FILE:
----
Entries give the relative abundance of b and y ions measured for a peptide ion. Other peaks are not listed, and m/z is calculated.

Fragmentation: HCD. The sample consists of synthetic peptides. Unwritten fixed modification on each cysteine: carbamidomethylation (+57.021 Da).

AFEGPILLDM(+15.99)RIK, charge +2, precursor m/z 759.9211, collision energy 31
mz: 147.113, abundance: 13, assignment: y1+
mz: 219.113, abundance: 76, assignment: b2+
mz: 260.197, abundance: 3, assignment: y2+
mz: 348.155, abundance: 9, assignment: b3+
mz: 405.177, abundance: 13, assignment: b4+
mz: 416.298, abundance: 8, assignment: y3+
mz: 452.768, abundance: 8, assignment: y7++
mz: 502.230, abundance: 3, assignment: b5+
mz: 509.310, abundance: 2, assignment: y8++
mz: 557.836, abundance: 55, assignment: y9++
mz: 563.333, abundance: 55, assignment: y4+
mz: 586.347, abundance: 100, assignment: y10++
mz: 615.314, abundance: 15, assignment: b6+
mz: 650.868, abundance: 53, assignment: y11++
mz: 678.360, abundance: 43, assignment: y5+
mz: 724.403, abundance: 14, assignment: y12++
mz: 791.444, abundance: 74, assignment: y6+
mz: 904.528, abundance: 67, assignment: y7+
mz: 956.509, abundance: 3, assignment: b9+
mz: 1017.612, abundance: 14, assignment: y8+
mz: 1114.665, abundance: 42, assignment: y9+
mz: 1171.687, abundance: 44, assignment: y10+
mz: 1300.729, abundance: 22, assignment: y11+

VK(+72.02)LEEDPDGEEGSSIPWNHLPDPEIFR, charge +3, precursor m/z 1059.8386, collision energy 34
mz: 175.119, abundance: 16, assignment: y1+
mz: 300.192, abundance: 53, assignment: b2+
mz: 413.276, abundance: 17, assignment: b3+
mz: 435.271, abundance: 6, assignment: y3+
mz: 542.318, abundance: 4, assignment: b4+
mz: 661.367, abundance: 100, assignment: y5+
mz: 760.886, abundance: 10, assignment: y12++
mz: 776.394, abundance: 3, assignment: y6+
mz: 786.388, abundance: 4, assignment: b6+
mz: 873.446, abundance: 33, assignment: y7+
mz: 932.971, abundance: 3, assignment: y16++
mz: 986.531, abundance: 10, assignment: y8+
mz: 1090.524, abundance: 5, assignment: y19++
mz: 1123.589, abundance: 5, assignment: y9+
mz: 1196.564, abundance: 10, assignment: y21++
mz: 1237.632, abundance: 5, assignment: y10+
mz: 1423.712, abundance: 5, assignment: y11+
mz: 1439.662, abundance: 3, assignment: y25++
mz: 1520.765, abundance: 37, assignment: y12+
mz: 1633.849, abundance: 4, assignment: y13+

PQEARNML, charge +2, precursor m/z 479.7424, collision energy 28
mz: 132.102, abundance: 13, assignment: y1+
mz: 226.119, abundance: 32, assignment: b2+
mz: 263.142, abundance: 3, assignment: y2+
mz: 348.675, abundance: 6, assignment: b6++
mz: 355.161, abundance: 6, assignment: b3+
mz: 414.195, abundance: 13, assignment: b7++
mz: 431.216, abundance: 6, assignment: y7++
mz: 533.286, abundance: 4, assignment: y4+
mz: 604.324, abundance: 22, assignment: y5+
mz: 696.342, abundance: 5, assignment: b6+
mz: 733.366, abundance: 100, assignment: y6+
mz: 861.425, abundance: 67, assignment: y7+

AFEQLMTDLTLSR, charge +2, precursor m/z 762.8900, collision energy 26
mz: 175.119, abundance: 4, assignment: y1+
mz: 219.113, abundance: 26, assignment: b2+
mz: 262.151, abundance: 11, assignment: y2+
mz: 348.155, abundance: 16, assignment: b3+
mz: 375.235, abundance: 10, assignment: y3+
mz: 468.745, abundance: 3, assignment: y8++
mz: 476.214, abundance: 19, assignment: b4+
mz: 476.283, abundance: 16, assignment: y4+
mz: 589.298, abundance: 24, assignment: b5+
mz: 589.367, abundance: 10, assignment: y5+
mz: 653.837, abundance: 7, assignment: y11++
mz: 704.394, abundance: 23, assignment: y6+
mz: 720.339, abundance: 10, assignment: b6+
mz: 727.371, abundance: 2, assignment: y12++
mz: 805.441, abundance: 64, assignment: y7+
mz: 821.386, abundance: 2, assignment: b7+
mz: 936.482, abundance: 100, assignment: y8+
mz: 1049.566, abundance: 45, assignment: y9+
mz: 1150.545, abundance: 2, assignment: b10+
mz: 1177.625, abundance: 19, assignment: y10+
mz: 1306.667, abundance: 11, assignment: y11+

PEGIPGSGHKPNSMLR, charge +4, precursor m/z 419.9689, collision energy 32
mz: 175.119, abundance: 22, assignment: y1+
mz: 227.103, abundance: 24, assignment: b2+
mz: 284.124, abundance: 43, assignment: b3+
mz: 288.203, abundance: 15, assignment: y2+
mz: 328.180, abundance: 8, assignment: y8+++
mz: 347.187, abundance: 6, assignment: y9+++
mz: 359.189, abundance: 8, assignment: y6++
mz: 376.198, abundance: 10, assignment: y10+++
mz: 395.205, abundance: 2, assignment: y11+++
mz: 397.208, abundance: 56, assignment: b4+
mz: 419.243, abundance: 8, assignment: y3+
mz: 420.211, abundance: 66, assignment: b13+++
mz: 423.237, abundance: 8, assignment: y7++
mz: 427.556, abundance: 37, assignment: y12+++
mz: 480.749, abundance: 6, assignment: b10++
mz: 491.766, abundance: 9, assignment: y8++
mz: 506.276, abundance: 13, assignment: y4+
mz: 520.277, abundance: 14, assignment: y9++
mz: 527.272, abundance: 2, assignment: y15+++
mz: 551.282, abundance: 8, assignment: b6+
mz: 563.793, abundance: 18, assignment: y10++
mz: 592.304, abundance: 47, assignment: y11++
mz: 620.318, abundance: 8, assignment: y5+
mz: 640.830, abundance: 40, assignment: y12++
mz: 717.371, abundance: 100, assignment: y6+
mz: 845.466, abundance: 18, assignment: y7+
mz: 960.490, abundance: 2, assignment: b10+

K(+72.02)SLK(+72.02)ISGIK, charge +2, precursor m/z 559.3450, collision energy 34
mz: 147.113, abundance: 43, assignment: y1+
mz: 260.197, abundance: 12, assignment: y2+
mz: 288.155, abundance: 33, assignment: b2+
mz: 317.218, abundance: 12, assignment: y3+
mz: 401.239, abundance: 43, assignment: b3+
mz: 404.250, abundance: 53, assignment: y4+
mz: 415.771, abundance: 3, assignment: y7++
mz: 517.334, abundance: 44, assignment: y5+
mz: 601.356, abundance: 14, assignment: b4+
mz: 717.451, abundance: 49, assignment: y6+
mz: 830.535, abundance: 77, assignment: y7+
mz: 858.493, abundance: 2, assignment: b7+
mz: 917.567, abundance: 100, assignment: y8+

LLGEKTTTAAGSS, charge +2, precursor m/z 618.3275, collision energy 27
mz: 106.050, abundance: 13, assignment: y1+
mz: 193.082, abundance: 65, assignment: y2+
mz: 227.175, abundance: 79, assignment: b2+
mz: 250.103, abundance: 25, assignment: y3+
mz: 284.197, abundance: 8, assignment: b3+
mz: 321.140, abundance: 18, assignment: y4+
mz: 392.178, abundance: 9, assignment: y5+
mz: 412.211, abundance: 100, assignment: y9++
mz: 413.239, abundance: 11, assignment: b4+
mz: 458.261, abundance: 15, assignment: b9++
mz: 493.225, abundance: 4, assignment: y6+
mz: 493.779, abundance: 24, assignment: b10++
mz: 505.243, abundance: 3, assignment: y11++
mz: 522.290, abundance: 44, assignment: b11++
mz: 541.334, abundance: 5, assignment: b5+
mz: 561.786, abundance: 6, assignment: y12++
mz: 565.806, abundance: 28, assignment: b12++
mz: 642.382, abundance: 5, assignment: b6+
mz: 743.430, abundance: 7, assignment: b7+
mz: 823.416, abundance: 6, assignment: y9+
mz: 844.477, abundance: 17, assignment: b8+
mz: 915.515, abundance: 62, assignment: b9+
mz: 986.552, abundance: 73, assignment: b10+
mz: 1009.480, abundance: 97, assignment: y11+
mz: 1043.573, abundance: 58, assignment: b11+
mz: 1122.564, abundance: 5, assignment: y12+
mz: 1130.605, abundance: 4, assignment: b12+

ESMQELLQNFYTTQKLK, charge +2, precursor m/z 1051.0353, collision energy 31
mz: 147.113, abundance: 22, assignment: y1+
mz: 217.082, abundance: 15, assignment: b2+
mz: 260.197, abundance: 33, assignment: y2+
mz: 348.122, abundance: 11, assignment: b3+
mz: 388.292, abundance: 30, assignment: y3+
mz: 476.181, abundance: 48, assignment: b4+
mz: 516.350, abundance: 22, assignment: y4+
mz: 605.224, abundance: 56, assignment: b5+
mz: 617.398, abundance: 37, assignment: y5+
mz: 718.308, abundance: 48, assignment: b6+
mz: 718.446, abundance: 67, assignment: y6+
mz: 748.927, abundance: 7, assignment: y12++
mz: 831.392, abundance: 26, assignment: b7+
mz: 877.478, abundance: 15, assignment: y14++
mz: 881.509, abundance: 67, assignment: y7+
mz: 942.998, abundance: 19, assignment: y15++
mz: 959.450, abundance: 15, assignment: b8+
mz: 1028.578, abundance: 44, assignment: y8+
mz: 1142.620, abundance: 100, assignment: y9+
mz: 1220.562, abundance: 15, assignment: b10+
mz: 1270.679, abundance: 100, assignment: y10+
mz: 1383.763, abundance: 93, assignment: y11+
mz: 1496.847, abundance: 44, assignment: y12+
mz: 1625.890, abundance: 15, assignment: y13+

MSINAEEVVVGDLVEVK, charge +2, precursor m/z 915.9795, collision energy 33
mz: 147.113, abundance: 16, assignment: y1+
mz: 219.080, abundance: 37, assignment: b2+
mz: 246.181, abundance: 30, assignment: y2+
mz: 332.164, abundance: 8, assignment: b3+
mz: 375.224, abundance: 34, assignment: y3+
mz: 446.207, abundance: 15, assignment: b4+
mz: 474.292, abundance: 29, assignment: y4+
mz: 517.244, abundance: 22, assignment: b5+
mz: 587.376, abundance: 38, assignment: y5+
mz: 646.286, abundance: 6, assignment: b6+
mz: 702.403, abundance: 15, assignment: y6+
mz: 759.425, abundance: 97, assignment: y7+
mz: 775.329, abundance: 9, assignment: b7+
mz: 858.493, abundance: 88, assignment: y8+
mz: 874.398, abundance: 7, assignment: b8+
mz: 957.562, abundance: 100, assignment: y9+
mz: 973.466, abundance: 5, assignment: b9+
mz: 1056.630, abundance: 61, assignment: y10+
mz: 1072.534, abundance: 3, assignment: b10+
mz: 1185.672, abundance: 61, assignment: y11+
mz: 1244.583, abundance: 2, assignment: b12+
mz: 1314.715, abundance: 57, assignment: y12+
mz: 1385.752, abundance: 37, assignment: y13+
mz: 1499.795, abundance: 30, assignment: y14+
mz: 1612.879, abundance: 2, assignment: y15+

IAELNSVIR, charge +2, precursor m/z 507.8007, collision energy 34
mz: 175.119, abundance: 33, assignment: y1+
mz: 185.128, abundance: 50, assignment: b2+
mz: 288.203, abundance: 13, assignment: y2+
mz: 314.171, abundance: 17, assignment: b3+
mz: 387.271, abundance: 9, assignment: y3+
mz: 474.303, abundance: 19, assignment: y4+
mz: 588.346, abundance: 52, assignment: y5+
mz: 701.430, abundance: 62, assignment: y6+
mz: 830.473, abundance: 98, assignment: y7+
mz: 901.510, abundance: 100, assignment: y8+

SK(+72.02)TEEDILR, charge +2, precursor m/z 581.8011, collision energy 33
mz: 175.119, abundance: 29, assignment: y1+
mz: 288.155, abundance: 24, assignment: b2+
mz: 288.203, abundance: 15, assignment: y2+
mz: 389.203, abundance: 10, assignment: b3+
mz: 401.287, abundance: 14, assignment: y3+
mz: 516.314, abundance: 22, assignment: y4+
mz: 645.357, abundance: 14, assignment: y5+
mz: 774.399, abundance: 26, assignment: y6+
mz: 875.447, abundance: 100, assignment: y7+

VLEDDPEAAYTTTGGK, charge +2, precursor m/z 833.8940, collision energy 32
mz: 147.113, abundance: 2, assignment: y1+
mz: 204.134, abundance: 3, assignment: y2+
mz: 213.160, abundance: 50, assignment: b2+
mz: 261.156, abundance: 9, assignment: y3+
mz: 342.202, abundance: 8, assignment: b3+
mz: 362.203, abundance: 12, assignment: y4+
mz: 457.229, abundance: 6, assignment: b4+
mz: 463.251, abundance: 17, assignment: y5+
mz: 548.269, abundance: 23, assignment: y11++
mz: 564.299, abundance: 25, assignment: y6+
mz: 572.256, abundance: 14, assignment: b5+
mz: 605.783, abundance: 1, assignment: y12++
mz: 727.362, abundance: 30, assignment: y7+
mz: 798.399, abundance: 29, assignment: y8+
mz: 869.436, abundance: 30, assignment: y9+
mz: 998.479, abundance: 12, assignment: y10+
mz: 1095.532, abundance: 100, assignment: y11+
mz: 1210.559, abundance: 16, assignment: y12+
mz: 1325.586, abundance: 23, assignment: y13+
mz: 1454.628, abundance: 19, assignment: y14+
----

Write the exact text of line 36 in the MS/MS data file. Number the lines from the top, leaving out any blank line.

mz: 786.388, abundance: 4, assignment: b6+